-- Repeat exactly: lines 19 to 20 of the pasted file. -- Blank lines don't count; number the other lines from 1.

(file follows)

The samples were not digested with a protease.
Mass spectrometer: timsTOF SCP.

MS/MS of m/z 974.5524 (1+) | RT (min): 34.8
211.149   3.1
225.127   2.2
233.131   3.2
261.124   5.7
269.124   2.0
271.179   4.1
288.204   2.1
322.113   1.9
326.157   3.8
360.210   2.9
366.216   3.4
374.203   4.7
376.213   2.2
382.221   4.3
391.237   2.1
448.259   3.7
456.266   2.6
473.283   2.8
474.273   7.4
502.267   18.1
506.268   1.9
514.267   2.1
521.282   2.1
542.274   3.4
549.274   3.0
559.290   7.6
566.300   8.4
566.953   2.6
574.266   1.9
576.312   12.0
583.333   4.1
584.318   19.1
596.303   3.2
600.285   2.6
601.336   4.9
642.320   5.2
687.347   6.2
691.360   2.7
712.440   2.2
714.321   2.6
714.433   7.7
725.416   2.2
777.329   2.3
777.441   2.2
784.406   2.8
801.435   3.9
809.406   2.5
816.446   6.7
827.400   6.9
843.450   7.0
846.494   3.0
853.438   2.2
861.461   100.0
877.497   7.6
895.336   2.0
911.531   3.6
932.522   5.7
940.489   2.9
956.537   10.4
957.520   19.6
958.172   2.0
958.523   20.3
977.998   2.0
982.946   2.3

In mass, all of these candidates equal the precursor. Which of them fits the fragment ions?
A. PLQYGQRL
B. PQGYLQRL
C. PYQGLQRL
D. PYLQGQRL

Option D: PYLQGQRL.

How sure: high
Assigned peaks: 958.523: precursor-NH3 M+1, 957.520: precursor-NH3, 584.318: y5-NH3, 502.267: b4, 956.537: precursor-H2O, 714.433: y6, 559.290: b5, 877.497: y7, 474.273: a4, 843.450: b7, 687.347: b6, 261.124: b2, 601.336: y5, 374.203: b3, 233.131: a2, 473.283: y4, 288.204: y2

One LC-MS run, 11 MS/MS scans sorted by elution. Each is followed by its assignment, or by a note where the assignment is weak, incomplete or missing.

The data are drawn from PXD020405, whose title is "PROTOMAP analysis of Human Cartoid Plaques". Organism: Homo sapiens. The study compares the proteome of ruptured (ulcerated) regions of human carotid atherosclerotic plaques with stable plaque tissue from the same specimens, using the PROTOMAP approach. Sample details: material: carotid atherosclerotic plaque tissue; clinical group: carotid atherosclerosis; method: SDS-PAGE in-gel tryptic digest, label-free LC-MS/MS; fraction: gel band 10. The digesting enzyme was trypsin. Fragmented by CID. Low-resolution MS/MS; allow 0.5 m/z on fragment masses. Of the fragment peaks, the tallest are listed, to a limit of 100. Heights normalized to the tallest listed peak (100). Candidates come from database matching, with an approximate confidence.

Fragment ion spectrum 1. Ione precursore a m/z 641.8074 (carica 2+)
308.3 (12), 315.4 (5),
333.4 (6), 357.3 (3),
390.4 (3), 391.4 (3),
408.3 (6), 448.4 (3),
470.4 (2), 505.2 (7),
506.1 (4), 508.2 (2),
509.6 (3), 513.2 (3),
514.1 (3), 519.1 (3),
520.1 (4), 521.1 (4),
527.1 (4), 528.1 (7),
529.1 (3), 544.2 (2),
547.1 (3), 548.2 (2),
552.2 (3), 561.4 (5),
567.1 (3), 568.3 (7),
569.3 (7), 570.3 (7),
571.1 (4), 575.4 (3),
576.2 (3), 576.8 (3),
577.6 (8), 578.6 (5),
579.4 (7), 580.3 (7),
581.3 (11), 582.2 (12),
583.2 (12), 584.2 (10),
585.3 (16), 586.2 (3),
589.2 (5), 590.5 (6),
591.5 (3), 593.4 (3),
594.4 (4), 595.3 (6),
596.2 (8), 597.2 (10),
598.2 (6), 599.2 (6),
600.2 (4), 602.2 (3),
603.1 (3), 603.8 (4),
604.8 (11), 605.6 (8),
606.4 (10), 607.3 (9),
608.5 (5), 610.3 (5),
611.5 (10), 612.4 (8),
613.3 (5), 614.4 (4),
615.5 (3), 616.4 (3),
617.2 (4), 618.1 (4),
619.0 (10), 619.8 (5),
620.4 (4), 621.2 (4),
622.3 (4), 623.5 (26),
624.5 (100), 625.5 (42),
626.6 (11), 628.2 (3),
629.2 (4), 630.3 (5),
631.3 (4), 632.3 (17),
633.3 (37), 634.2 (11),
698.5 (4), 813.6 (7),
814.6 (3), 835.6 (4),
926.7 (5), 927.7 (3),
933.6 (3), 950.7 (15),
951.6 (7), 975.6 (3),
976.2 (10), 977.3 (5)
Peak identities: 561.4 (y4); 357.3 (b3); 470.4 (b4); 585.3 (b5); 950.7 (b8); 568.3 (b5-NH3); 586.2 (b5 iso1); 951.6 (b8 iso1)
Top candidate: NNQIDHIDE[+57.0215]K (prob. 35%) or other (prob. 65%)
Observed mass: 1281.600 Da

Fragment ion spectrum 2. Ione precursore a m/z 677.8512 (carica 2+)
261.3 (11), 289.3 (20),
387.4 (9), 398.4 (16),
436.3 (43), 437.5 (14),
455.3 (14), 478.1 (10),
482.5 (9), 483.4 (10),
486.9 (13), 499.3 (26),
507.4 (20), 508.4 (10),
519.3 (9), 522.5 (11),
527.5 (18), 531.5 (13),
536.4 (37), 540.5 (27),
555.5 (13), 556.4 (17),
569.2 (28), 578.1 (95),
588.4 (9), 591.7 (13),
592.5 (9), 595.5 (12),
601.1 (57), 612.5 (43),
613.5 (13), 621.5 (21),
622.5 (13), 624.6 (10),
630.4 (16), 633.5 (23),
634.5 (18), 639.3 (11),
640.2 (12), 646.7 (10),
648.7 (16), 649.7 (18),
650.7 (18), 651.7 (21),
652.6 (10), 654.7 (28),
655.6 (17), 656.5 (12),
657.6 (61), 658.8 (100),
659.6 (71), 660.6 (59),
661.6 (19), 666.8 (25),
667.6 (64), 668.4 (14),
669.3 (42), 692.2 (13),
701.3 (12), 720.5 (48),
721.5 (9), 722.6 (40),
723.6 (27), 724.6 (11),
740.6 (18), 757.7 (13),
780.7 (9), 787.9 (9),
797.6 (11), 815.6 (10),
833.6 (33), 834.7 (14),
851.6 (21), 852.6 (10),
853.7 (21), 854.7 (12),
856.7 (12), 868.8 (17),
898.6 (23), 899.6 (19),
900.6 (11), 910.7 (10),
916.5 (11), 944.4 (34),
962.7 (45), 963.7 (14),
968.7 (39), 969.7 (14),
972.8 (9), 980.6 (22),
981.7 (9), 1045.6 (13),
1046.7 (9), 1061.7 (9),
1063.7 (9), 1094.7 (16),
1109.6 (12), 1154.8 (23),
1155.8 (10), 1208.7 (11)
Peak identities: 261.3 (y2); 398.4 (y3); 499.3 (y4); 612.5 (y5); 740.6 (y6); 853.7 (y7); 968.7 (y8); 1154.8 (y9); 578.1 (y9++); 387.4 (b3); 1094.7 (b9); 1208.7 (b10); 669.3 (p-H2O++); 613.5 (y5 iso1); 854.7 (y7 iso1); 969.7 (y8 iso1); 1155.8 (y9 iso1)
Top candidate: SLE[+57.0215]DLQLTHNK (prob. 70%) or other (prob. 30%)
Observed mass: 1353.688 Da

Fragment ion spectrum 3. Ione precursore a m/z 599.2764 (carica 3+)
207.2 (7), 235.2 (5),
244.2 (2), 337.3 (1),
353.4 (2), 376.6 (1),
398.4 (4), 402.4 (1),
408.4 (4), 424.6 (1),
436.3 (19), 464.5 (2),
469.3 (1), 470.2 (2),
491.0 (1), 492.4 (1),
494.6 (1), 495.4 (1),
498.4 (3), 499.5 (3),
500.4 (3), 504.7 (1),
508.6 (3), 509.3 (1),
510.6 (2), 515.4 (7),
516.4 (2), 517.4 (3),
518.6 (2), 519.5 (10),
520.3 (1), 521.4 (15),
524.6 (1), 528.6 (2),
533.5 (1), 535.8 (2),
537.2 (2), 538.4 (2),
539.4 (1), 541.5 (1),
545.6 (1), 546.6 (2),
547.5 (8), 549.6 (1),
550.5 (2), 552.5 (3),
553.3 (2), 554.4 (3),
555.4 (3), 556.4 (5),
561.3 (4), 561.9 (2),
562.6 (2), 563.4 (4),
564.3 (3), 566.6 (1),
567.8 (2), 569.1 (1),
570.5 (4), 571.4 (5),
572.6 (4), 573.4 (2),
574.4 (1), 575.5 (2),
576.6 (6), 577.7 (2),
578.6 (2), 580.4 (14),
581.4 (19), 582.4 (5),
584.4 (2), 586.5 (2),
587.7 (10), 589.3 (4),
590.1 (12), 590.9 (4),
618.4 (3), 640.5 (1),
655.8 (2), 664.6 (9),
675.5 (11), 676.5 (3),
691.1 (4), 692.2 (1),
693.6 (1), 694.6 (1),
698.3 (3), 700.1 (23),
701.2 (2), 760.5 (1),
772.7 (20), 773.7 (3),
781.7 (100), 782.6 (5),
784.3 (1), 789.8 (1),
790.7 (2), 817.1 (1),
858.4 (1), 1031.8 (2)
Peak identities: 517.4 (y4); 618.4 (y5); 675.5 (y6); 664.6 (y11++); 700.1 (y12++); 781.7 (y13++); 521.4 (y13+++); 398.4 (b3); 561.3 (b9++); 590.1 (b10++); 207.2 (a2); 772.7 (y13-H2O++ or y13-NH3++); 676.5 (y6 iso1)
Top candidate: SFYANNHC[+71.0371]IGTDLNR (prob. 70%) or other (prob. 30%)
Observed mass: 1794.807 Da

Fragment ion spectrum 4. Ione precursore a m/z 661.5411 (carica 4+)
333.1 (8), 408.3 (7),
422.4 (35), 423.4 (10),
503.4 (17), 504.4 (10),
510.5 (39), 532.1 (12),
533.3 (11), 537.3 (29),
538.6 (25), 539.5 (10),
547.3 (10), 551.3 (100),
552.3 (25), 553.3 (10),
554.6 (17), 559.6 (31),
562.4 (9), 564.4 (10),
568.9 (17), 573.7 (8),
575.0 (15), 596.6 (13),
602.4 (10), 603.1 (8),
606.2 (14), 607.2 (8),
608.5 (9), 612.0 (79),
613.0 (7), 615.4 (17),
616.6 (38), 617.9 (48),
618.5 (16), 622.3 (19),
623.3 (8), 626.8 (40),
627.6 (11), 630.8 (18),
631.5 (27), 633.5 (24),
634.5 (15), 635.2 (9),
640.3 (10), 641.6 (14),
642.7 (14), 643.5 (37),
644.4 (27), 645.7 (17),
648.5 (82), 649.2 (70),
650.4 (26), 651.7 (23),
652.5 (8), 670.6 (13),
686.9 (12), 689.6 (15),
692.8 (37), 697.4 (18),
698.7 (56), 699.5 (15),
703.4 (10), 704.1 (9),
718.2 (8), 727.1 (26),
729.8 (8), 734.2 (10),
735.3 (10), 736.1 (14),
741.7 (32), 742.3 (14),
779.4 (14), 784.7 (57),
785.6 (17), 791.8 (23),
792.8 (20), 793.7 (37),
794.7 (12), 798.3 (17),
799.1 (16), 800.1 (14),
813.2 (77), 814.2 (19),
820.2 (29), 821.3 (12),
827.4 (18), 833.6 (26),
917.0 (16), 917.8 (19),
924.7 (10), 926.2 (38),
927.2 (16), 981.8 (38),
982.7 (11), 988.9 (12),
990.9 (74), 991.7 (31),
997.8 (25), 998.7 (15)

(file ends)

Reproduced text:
448.259   3.7
456.266   2.6